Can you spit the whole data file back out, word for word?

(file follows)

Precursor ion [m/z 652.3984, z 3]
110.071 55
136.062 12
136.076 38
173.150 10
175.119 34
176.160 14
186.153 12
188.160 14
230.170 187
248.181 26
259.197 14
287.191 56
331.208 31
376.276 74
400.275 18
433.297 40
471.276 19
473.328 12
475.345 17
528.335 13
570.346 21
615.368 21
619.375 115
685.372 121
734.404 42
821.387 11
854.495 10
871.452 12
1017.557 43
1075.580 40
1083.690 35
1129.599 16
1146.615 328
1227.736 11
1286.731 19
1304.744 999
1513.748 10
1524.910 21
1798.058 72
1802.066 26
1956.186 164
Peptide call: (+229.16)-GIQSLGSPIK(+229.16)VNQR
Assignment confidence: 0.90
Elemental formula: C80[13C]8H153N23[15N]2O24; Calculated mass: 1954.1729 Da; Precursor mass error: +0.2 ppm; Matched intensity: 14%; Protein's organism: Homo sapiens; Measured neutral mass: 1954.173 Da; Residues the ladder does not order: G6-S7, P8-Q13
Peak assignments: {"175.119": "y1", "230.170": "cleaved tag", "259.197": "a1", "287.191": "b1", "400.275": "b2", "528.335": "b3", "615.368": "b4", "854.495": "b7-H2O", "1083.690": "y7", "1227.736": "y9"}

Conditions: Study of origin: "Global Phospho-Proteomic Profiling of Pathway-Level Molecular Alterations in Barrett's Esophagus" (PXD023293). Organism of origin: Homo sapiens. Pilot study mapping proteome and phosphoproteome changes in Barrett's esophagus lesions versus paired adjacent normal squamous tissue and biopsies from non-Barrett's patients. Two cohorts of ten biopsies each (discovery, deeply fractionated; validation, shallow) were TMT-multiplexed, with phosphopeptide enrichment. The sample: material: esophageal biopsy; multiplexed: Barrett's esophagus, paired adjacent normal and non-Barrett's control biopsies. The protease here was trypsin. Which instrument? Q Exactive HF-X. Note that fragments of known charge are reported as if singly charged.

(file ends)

Precursor ion [m/z 652.3984, z 3]
110.071 55
136.062 12
136.076 38
173.150 10
175.119 34
176.160 14
186.153 12
188.160 14
230.170 187
248.181 26
259.197 14
287.191 56
331.208 31
376.276 74
400.275 18
433.297 40
471.276 19
473.328 12
475.345 17
528.335 13
570.346 21
615.368 21
619.375 115
685.372 121
734.404 42
821.387 11
854.495 10
871.452 12
1017.557 43
1075.580 40
1083.690 35
1129.599 16
1146.615 328
1227.736 11
1286.731 19
1304.744 999
1513.748 10
1524.910 21
1798.058 72
1802.066 26
1956.186 164
Peptide call: (+229.16)-GIQSLGSPIK(+229.16)VNQR
Assignment confidence: 0.90
Elemental formula: C80[13C]8H153N23[15N]2O24; Calculated mass: 1954.1729 Da; Precursor mass error: +0.2 ppm; Matched intensity: 14%; Protein's organism: Homo sapiens; Measured neutral mass: 1954.173 Da; Residues the ladder does not order: G6-S7, P8-Q13
Peak assignments: {"175.119": "y1", "230.170": "cleaved tag", "259.197": "a1", "287.191": "b1", "400.275": "b2", "528.335": "b3", "615.368": "b4", "854.495": "b7-H2O", "1083.690": "y7", "1227.736": "y9"}

Conditions: Study of origin: "Global Phospho-Proteomic Profiling of Pathway-Level Molecular Alterations in Barrett's Esophagus" (PXD023293). Organism of origin: Homo sapiens. Pilot study mapping proteome and phosphoproteome changes in Barrett's esophagus lesions versus paired adjacent normal squamous tissue and biopsies from non-Barrett's patients. Two cohorts of ten biopsies each (discovery, deeply fractionated; validation, shallow) were TMT-multiplexed, with phosphopeptide enrichment. The sample: material: esophageal biopsy; multiplexed: Barrett's esophagus, paired adjacent normal and non-Barrett's control biopsies. The protease here was trypsin. Which instrument? Q Exactive HF-X. Note that fragments of known charge are reported as if singly charged.